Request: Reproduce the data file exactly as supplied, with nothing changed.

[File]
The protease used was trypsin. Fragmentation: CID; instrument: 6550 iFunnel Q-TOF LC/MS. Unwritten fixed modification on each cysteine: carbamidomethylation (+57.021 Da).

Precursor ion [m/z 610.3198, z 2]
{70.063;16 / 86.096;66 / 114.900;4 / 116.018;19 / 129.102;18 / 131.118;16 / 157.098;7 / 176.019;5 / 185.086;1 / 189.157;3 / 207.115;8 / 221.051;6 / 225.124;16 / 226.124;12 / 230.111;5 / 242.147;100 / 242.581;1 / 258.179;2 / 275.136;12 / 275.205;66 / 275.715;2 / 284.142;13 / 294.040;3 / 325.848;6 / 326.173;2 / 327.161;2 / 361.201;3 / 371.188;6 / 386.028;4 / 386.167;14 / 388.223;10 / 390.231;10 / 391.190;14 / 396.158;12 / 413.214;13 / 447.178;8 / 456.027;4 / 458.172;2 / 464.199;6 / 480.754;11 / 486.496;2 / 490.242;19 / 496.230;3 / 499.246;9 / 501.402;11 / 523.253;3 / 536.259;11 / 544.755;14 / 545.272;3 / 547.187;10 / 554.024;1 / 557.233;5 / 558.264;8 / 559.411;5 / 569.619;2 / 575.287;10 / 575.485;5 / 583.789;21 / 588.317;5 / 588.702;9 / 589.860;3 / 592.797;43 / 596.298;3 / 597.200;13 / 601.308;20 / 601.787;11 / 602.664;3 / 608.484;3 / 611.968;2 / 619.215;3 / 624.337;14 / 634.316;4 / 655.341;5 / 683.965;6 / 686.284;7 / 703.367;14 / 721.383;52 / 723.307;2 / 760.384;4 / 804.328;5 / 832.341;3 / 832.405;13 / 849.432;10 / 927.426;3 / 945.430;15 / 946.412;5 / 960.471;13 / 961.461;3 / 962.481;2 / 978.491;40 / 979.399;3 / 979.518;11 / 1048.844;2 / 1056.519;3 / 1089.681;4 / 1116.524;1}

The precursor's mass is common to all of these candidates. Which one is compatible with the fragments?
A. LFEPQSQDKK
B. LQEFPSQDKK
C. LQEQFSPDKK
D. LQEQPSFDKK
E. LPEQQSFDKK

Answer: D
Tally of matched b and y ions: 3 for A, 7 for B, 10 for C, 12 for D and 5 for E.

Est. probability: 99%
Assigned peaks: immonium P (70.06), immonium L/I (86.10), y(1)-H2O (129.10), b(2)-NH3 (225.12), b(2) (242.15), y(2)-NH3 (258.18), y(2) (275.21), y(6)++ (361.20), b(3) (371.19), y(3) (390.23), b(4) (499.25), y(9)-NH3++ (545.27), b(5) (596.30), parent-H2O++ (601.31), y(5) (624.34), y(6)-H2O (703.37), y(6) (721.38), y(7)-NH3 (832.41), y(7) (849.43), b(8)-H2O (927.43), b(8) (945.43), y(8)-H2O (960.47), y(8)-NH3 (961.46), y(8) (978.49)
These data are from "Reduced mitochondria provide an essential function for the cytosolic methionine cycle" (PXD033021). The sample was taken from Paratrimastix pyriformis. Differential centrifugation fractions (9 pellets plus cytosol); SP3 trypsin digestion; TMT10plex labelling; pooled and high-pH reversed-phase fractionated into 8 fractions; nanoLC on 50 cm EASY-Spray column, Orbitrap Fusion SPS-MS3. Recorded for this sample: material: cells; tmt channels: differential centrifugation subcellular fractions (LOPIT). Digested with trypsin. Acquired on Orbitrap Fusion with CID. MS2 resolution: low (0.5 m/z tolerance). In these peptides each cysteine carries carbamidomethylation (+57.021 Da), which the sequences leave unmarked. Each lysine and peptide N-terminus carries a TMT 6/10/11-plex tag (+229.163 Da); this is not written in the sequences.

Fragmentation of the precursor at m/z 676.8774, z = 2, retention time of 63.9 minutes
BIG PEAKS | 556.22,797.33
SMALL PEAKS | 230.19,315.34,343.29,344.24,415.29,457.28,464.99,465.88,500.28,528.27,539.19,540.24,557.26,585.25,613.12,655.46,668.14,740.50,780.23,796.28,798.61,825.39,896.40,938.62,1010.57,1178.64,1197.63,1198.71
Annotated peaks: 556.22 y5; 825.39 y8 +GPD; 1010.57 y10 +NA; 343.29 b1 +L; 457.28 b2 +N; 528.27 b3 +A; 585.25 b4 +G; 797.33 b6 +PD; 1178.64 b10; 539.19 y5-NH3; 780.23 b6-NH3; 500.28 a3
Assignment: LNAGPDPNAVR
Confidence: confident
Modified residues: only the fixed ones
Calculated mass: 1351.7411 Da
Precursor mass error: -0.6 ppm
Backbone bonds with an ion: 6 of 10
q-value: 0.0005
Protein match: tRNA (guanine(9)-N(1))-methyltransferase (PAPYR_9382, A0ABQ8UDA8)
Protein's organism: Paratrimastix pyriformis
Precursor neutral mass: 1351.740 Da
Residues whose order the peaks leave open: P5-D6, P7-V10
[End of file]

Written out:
The protease used was trypsin. Fragmentation: CID; instrument: 6550 iFunnel Q-TOF LC/MS. Unwritten fixed modification on each cysteine: carbamidomethylation (+57.021 Da).

Precursor ion [m/z 610.3198, z 2]
{70.063;16 / 86.096;66 / 114.900;4 / 116.018;19 / 129.102;18 / 131.118;16 / 157.098;7 / 176.019;5 / 185.086;1 / 189.157;3 / 207.115;8 / 221.051;6 / 225.124;16 / 226.124;12 / 230.111;5 / 242.147;100 / 242.581;1 / 258.179;2 / 275.136;12 / 275.205;66 / 275.715;2 / 284.142;13 / 294.040;3 / 325.848;6 / 326.173;2 / 327.161;2 / 361.201;3 / 371.188;6 / 386.028;4 / 386.167;14 / 388.223;10 / 390.231;10 / 391.190;14 / 396.158;12 / 413.214;13 / 447.178;8 / 456.027;4 / 458.172;2 / 464.199;6 / 480.754;11 / 486.496;2 / 490.242;19 / 496.230;3 / 499.246;9 / 501.402;11 / 523.253;3 / 536.259;11 / 544.755;14 / 545.272;3 / 547.187;10 / 554.024;1 / 557.233;5 / 558.264;8 / 559.411;5 / 569.619;2 / 575.287;10 / 575.485;5 / 583.789;21 / 588.317;5 / 588.702;9 / 589.860;3 / 592.797;43 / 596.298;3 / 597.200;13 / 601.308;20 / 601.787;11 / 602.664;3 / 608.484;3 / 611.968;2 / 619.215;3 / 624.337;14 / 634.316;4 / 655.341;5 / 683.965;6 / 686.284;7 / 703.367;14 / 721.383;52 / 723.307;2 / 760.384;4 / 804.328;5 / 832.341;3 / 832.405;13 / 849.432;10 / 927.426;3 / 945.430;15 / 946.412;5 / 960.471;13 / 961.461;3 / 962.481;2 / 978.491;40 / 979.399;3 / 979.518;11 / 1048.844;2 / 1056.519;3 / 1089.681;4 / 1116.524;1}

The precursor's mass is common to all of these candidates. Which one is compatible with the fragments?
A. LFEPQSQDKK
B. LQEFPSQDKK
C. LQEQFSPDKK
D. LQEQPSFDKK
E. LPEQQSFDKK

Answer: D
Tally of matched b and y ions: 3 for A, 7 for B, 10 for C, 12 for D and 5 for E.

Est. probability: 99%
Assigned peaks: immonium P (70.06), immonium L/I (86.10), y(1)-H2O (129.10), b(2)-NH3 (225.12), b(2) (242.15), y(2)-NH3 (258.18), y(2) (275.21), y(6)++ (361.20), b(3) (371.19), y(3) (390.23), b(4) (499.25), y(9)-NH3++ (545.27), b(5) (596.30), parent-H2O++ (601.31), y(5) (624.34), y(6)-H2O (703.37), y(6) (721.38), y(7)-NH3 (832.41), y(7) (849.43), b(8)-H2O (927.43), b(8) (945.43), y(8)-H2O (960.47), y(8)-NH3 (961.46), y(8) (978.49)
These data are from "Reduced mitochondria provide an essential function for the cytosolic methionine cycle" (PXD033021). The sample was taken from Paratrimastix pyriformis. Differential centrifugation fractions (9 pellets plus cytosol); SP3 trypsin digestion; TMT10plex labelling; pooled and high-pH reversed-phase fractionated into 8 fractions; nanoLC on 50 cm EASY-Spray column, Orbitrap Fusion SPS-MS3. Recorded for this sample: material: cells; tmt channels: differential centrifugation subcellular fractions (LOPIT). Digested with trypsin. Acquired on Orbitrap Fusion with CID. MS2 resolution: low (0.5 m/z tolerance). In these peptides each cysteine carries carbamidomethylation (+57.021 Da), which the sequences leave unmarked. Each lysine and peptide N-terminus carries a TMT 6/10/11-plex tag (+229.163 Da); this is not written in the sequences.

Fragmentation of the precursor at m/z 676.8774, z = 2, retention time of 63.9 minutes
BIG PEAKS | 556.22,797.33
SMALL PEAKS | 230.19,315.34,343.29,344.24,415.29,457.28,464.99,465.88,500.28,528.27,539.19,540.24,557.26,585.25,613.12,655.46,668.14,740.50,780.23,796.28,798.61,825.39,896.40,938.62,1010.57,1178.64,1197.63,1198.71
Annotated peaks: 556.22 y5; 825.39 y8 +GPD; 1010.57 y10 +NA; 343.29 b1 +L; 457.28 b2 +N; 528.27 b3 +A; 585.25 b4 +G; 797.33 b6 +PD; 1178.64 b10; 539.19 y5-NH3; 780.23 b6-NH3; 500.28 a3
Assignment: LNAGPDPNAVR
Confidence: confident
Modified residues: only the fixed ones
Calculated mass: 1351.7411 Da
Precursor mass error: -0.6 ppm
Backbone bonds with an ion: 6 of 10
q-value: 0.0005
Protein match: tRNA (guanine(9)-N(1))-methyltransferase (PAPYR_9382, A0ABQ8UDA8)
Protein's organism: Paratrimastix pyriformis
Precursor neutral mass: 1351.740 Da
Residues whose order the peaks leave open: P5-D6, P7-V10